By March 1983, the requirement for the special “Waterloo” serial adapter is gone, but the marketing still touts host communications ability.28

Nov. 22, 1982
Infoworld notes the availability of the single-board CBM 8032 to SuperPET upgrade; it lists for $795.29
December, 1982
Commodore has shipped over 1M VIC-20s, and is shipping more than 9000/day at the peak of production.30


April 1983
Robert Baker, columnist for Kilobaud/Microcomputing, visits Wayne, PA offices of Commodore, and talks with Walter Kutz, SuperPET product manager; Kutz claims that “rumors of the demise of the SuperPET are untrue.”31
January, 1984
After a disagreement with the Chairman, Irving Gould, about succession and future directions for the company, Jack Tramiel resigns as CEO of Commodore.
Feb/March 1984
Commodore’s in-house magazine, Commodore: The Microcomputer Magazine features a full-page SuperPET ad.32 This is the last known Commodore print ad for the SuperPET.
late 1984
“1985 Complete Sourcebook of Personal Computing” lists the continuing commercial availablity of the SuperPET.33
Nov 1984
Last known price listing for the SuperPET in a major consumer magazine: Micro-Sys Distributors ad listing both the SuperPET ($1495) and the upgrade kit ($695).34
Feb 1985
TPUG announces the availability of their OS/9 port and associated MMU hardware for the SuperPET.35

A later article by the author of the port describes the origins of the project:

Another year passed, with very little professional software development done for the SuperPET. Only then did we become aware that Commodore had no intention of supporting the SuperPET, that WATCOM did not wish to add any new software to the list of existing programs, and that all other software manufacturers were busy writing programs for the newly-born Commodore 64. It became obvious that if TPUG, ISPUG (International SuperPET User Group) and the local SuperPET chapter did not do anything about this sad situation, the SuperPET (and most likely the PET 8032) would become a thing of the past.36

March(?), 1985
Commodore ends production of the CBM 8032, VIC-20, SuperPET, and Plus/4 as part of a larger consolidation.37
Jan/Feb 1986
Last mention of the SuperPET in any of Commodore’s in-house magazines.38
June/July 1986
The International SuperPET Users Group (ISPUG) ceases operations; final issue of the “SuperPET Gazette” published.39

  1. Brian Bagnall, Commodore: a company on the edge, (Winnipeg: Variant Press, 2010), p. 178.

  2. Bagnall, ch. 10-13.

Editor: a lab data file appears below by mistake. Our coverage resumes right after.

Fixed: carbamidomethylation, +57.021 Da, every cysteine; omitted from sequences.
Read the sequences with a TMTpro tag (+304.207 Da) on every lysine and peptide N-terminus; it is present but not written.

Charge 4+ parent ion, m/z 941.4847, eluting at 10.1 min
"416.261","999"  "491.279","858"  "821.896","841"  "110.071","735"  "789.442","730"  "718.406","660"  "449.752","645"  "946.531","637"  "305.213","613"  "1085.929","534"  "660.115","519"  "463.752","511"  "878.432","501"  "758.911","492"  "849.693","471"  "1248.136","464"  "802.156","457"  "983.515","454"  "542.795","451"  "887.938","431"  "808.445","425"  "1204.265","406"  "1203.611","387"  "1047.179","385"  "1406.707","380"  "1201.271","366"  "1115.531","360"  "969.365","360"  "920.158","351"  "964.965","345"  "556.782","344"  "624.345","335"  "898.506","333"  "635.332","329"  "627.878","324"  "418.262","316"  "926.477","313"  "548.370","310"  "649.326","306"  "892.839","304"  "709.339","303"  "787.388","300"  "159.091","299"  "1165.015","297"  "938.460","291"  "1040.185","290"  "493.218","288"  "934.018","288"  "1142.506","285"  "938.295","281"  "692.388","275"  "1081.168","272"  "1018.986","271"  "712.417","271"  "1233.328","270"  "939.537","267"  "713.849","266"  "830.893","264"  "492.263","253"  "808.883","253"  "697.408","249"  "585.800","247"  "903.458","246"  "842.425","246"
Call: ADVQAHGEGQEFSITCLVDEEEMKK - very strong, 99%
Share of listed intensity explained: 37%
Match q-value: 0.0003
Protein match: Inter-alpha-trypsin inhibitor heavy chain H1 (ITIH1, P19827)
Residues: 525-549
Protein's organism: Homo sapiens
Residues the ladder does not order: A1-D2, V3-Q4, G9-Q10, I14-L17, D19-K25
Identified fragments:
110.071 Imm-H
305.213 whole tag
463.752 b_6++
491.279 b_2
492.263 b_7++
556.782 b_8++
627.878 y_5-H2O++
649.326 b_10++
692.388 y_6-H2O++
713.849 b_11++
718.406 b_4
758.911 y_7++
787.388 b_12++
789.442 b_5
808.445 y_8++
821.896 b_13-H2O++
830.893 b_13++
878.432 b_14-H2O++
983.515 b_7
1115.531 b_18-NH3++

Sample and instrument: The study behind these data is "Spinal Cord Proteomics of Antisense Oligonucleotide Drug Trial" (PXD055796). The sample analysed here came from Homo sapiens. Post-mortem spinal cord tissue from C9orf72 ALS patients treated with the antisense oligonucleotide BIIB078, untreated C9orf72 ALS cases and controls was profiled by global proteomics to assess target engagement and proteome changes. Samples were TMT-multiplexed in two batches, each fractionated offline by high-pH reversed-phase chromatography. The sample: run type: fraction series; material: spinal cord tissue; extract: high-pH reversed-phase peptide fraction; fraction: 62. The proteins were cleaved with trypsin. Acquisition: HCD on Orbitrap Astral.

3. Richard P. Rumelt, VISICORP 1978-1984 (Revisited), p. 3-4, retrieved January 9, 2014.

  4. Bagnall, ch. 15.

  5. Bagnall, ch. 16.

  6. Unless otherwise noted, the Waterloo part of this chronology comes from J.W. Graham, “History of MICROWAT development”, UW Archives GA133, file 733.

  7. Bagnall, ch. 17.

  8. Bagnall, ch. 17.

  9. Ian McPhee, Letter to Dave Rosenwald, March 1, 1982, as found in UW Archives GA 133, file 1272.

  10. Bagnall, ch 33, p. 489.

  11. Robert Lock, ‘The Editor’s notes: Introducing “Super-PET”’, COMPUTE! The Journal for Progressive Computing, 3/5 (May, 1981), p. 6-8.

  12. Maggie Canon, “Addition to PET Menagerie”, Infoworld, The Newspaper for the Microcomputing Community, 3/11 (June 8, 1981), p. 1-3.

  13. “Q&A: SuperPET”, Commodore Interface, 2/2 (July 1981), p. 18-20.

  14. Harold Alkema and Kenneth McLaughlin, “PET/SuperPET” entry, Out of the Shadow of Orthodoxy: Waterloo@50 Chronology Glossary, (Waterloo: The University of Waterloo, 2007).

    See also the quote from Wes Graham in this Commodore brochure for the SuperPET.

  15. Joseph P. Ferrari, “A First Look at the SUPERPET”, The Transactor, 3/2 (August, 1981), p. 40-43.

  16. “Creative Computing Buyer’s Guide”, Creative Computing, 7/9 (September, 1981).

    See also Doll, “What Can You Buy for Under $1000”, same issue.

    Among other things, the entire issue is notable for the lack of any editorial mention of Commodore products other than the VIC-20.

  17. “Commodore Business Machines Ltd. Booth 1127, 1129, 1131, 1132”, Canadian Datasystems, October 1981, p. 174.

  18. Terry Wilkinson, “SuperPET’s Super Software”, COMPUTE! The Journal for Progressive Computing, 3/11 (November, 1981), p. 28-38.

    Bill MacLean, “SuperPET: A Preview”, same issue.

  19. “The PET Gazette: A Look At Superpet”, COMPUTE! The Journal for Progressive Computing, 3/12 (December, 1981), p. 130-132.

  20. “New Software Packages”, Infosystems, v. 29, n. 3 (March, 1982), p. 64.

  21. See Commodore B-Series Dawn.

  22. “Attention SuperPET RS232 Interfacers!”, The Transactor, 3/6 (June 1982), p. 6.

  23. University of Waterloo Special Collections. GA 133-1399. Wes Graham Fonds. Series 4.2 UW Post-1973 Files. Letter: 28 July 1982, From IBM to Prof. Wes Graham, pp. 1-2, 6.

  24. “SuperPET scores in world sales”, Canadian Datasystems, 14/10 (October 1982), p. 80.

  25. Terry Wilkinson, “Portable software runs micros and mainframes”, Canadian Datasystems, 14/8 (Aug. 1982), p. 57.

  26. Harold Dickeman, “The Commodore 8032 Business System”, Byte: the small systems journal, 7/8 (Aug 1982), p. 366.

  27. “PC Product Guide: Systems Software”, PC Magazine, 1/5 (Sept. 1982), p. 217.

  28. Stephen D. Lewis, “APL With A Canadian Accent”, PC Magazine, 1/11 (March 1983), p162.

  29. “Hardware News: new peripherals”, InfoWorld, The Newsweekly for Microcomputer Users, 4/46 (Nov 22, 1982), p. 65.

  30. Bagnall, p. 424.

  31. Robert W. Baker, “Pet-pourri: A Day In the Life”, Microcomputing, 7/7 (July, 1983), p. 10-18.

  32. “If you can’t decide which computer to get, get all of them.”, Commodore: the MicroComputer Magazine, 5/1 (Feb./March 1984), p. 84.

  33. Bowker, 1985 Complete Sourcebook of Personal Computing, (New York: R.R. Bowker, 1984). p. 11.

  34. Run, 1/11 (Nov. 1984), p. 117.

  35. TPUG Magazine, (Feb, 1985), p. 22, and Allison Cunliffe, “Computer club rescues Commodore model”, Toronto Star, 4 August 1985, p B5.

  36. Avy Moise, “The Revival of the SuperPET”, TPUG Magazine, (Nov. 1985), p. 28.

  37. “On the Wolves of the Press or, Good News is No News”, SuperPET Gazette, v 2, n 10, p 274. April/May 1986.

  38. Dick Barnes, “SuperPET Potpourri”, Commodore Microcomputer, 7/1 (Jan/Feb 1986), p. 93.

  39. “Gee, I Wish I’d Been Nicer to Aunt Tillie…”, SuperPET Gazette, 2/11 (June/July 1986), p. 303.

—   02 July 2013
(tags: SuperPET, retrocomputing)